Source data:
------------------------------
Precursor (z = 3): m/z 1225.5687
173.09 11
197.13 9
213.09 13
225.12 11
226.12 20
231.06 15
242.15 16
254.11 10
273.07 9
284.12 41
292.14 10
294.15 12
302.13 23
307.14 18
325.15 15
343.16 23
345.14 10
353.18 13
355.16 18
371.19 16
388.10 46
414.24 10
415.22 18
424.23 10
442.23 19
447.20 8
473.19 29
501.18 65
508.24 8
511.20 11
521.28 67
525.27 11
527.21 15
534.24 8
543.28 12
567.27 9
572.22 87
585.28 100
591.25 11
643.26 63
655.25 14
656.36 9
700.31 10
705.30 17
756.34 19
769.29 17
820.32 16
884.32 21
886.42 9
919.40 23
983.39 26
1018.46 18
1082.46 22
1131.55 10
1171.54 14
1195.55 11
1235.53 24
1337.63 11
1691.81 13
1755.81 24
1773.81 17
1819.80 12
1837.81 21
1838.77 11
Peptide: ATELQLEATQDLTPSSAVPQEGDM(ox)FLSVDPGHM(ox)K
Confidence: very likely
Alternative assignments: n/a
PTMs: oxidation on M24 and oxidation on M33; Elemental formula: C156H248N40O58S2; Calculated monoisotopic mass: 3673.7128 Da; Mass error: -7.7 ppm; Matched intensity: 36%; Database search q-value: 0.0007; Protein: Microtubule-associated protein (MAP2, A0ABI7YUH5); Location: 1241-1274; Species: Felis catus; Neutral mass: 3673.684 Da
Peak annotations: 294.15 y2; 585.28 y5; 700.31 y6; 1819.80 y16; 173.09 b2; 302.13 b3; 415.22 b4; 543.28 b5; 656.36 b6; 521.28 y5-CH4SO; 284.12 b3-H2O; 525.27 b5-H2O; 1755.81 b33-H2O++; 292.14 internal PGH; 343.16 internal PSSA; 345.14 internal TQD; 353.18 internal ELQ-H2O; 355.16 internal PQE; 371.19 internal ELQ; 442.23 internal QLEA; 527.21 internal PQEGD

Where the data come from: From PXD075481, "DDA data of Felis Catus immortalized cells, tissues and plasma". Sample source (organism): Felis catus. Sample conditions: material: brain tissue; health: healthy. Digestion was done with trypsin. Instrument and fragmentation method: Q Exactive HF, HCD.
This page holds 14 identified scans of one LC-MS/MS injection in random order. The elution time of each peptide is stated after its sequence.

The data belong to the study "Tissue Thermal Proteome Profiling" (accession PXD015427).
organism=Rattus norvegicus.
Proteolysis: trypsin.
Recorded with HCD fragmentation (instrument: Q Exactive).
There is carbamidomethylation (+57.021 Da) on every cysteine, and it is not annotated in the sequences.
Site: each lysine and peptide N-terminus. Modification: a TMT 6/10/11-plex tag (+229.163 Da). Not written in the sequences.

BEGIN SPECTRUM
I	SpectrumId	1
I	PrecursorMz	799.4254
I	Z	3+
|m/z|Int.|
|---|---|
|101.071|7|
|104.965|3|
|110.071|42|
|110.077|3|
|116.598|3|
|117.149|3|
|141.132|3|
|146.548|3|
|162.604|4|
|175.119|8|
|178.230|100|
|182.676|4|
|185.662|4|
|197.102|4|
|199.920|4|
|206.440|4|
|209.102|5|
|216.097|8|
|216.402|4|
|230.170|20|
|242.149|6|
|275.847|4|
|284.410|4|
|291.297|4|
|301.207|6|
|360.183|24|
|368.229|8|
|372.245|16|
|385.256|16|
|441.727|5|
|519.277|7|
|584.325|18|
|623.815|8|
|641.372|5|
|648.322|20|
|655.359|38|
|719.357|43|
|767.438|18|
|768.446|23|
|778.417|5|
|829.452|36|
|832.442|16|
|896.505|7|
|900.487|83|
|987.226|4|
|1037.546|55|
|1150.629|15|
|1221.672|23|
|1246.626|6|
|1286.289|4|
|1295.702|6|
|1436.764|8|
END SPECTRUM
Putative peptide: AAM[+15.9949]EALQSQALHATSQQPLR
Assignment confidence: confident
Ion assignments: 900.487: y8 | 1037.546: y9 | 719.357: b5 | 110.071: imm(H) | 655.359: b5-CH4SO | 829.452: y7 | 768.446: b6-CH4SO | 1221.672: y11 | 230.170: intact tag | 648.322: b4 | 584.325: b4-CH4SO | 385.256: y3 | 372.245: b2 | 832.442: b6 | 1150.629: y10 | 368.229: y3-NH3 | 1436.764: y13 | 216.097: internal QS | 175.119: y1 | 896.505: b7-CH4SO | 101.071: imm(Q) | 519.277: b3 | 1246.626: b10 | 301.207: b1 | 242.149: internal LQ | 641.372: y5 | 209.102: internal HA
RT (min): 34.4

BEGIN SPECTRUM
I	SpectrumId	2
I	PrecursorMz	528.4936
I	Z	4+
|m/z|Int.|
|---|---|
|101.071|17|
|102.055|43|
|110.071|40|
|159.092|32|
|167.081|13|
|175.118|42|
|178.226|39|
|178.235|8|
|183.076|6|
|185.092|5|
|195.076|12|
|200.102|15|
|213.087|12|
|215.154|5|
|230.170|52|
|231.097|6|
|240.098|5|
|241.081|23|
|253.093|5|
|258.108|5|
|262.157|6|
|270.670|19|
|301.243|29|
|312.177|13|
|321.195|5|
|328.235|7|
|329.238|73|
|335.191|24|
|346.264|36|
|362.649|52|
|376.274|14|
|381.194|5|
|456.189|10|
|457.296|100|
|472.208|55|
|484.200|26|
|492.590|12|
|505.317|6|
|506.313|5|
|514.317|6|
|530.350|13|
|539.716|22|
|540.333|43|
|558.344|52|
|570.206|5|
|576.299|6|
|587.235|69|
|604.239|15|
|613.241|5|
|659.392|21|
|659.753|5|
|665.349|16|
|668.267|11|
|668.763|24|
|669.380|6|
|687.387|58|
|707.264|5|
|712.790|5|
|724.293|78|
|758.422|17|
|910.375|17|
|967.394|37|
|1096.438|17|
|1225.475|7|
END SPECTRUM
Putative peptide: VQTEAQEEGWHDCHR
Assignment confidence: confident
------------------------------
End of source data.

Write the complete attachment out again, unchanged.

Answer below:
Precursor (z = 3): m/z 1225.5687
173.09 11
197.13 9
213.09 13
225.12 11
226.12 20
231.06 15
242.15 16
254.11 10
273.07 9
284.12 41
292.14 10
294.15 12
302.13 23
307.14 18
325.15 15
343.16 23
345.14 10
353.18 13
355.16 18
371.19 16
388.10 46
414.24 10
415.22 18
424.23 10
442.23 19
447.20 8
473.19 29
501.18 65
508.24 8
511.20 11
521.28 67
525.27 11
527.21 15
534.24 8
543.28 12
567.27 9
572.22 87
585.28 100
591.25 11
643.26 63
655.25 14
656.36 9
700.31 10
705.30 17
756.34 19
769.29 17
820.32 16
884.32 21
886.42 9
919.40 23
983.39 26
1018.46 18
1082.46 22
1131.55 10
1171.54 14
1195.55 11
1235.53 24
1337.63 11
1691.81 13
1755.81 24
1773.81 17
1819.80 12
1837.81 21
1838.77 11
Peptide: ATELQLEATQDLTPSSAVPQEGDM(ox)FLSVDPGHM(ox)K
Confidence: very likely
Alternative assignments: n/a
PTMs: oxidation on M24 and oxidation on M33; Elemental formula: C156H248N40O58S2; Calculated monoisotopic mass: 3673.7128 Da; Mass error: -7.7 ppm; Matched intensity: 36%; Database search q-value: 0.0007; Protein: Microtubule-associated protein (MAP2, A0ABI7YUH5); Location: 1241-1274; Species: Felis catus; Neutral mass: 3673.684 Da
Peak annotations: 294.15 y2; 585.28 y5; 700.31 y6; 1819.80 y16; 173.09 b2; 302.13 b3; 415.22 b4; 543.28 b5; 656.36 b6; 521.28 y5-CH4SO; 284.12 b3-H2O; 525.27 b5-H2O; 1755.81 b33-H2O++; 292.14 internal PGH; 343.16 internal PSSA; 345.14 internal TQD; 353.18 internal ELQ-H2O; 355.16 internal PQE; 371.19 internal ELQ; 442.23 internal QLEA; 527.21 internal PQEGD

Where the data come from: From PXD075481, "DDA data of Felis Catus immortalized cells, tissues and plasma". Sample source (organism): Felis catus. Sample conditions: material: brain tissue; health: healthy. Digestion was done with trypsin. Instrument and fragmentation method: Q Exactive HF, HCD.
This page holds 14 identified scans of one LC-MS/MS injection in random order. The elution time of each peptide is stated after its sequence.

The data belong to the study "Tissue Thermal Proteome Profiling" (accession PXD015427).
organism=Rattus norvegicus.
Proteolysis: trypsin.
Recorded with HCD fragmentation (instrument: Q Exactive).
There is carbamidomethylation (+57.021 Da) on every cysteine, and it is not annotated in the sequences.
Site: each lysine and peptide N-terminus. Modification: a TMT 6/10/11-plex tag (+229.163 Da). Not written in the sequences.

BEGIN SPECTRUM
I	SpectrumId	1
I	PrecursorMz	799.4254
I	Z	3+
|m/z|Int.|
|---|---|
|101.071|7|
|104.965|3|
|110.071|42|
|110.077|3|
|116.598|3|
|117.149|3|
|141.132|3|
|146.548|3|
|162.604|4|
|175.119|8|
|178.230|100|
|182.676|4|
|185.662|4|
|197.102|4|
|199.920|4|
|206.440|4|
|209.102|5|
|216.097|8|
|216.402|4|
|230.170|20|
|242.149|6|
|275.847|4|
|284.410|4|
|291.297|4|
|301.207|6|
|360.183|24|
|368.229|8|
|372.245|16|
|385.256|16|
|441.727|5|
|519.277|7|
|584.325|18|
|623.815|8|
|641.372|5|
|648.322|20|
|655.359|38|
|719.357|43|
|767.438|18|
|768.446|23|
|778.417|5|
|829.452|36|
|832.442|16|
|896.505|7|
|900.487|83|
|987.226|4|
|1037.546|55|
|1150.629|15|
|1221.672|23|
|1246.626|6|
|1286.289|4|
|1295.702|6|
|1436.764|8|
END SPECTRUM
Putative peptide: AAM[+15.9949]EALQSQALHATSQQPLR
Assignment confidence: confident
Ion assignments: 900.487: y8 | 1037.546: y9 | 719.357: b5 | 110.071: imm(H) | 655.359: b5-CH4SO | 829.452: y7 | 768.446: b6-CH4SO | 1221.672: y11 | 230.170: intact tag | 648.322: b4 | 584.325: b4-CH4SO | 385.256: y3 | 372.245: b2 | 832.442: b6 | 1150.629: y10 | 368.229: y3-NH3 | 1436.764: y13 | 216.097: internal QS | 175.119: y1 | 896.505: b7-CH4SO | 101.071: imm(Q) | 519.277: b3 | 1246.626: b10 | 301.207: b1 | 242.149: internal LQ | 641.372: y5 | 209.102: internal HA
RT (min): 34.4

BEGIN SPECTRUM
I	SpectrumId	2
I	PrecursorMz	528.4936
I	Z	4+
|m/z|Int.|
|---|---|
|101.071|17|
|102.055|43|
|110.071|40|
|159.092|32|
|167.081|13|
|175.118|42|
|178.226|39|
|178.235|8|
|183.076|6|
|185.092|5|
|195.076|12|
|200.102|15|
|213.087|12|
|215.154|5|
|230.170|52|
|231.097|6|
|240.098|5|
|241.081|23|
|253.093|5|
|258.108|5|
|262.157|6|
|270.670|19|
|301.243|29|
|312.177|13|
|321.195|5|
|328.235|7|
|329.238|73|
|335.191|24|
|346.264|36|
|362.649|52|
|376.274|14|
|381.194|5|
|456.189|10|
|457.296|100|
|472.208|55|
|484.200|26|
|492.590|12|
|505.317|6|
|506.313|5|
|514.317|6|
|530.350|13|
|539.716|22|
|540.333|43|
|558.344|52|
|570.206|5|
|576.299|6|
|587.235|69|
|604.239|15|
|613.241|5|
|659.392|21|
|659.753|5|
|665.349|16|
|668.267|11|
|668.763|24|
|669.380|6|
|687.387|58|
|707.264|5|
|712.790|5|
|724.293|78|
|758.422|17|
|910.375|17|
|967.394|37|
|1096.438|17|
|1225.475|7|
END SPECTRUM
Putative peptide: VQTEAQEEGWHDCHR
Assignment confidence: confident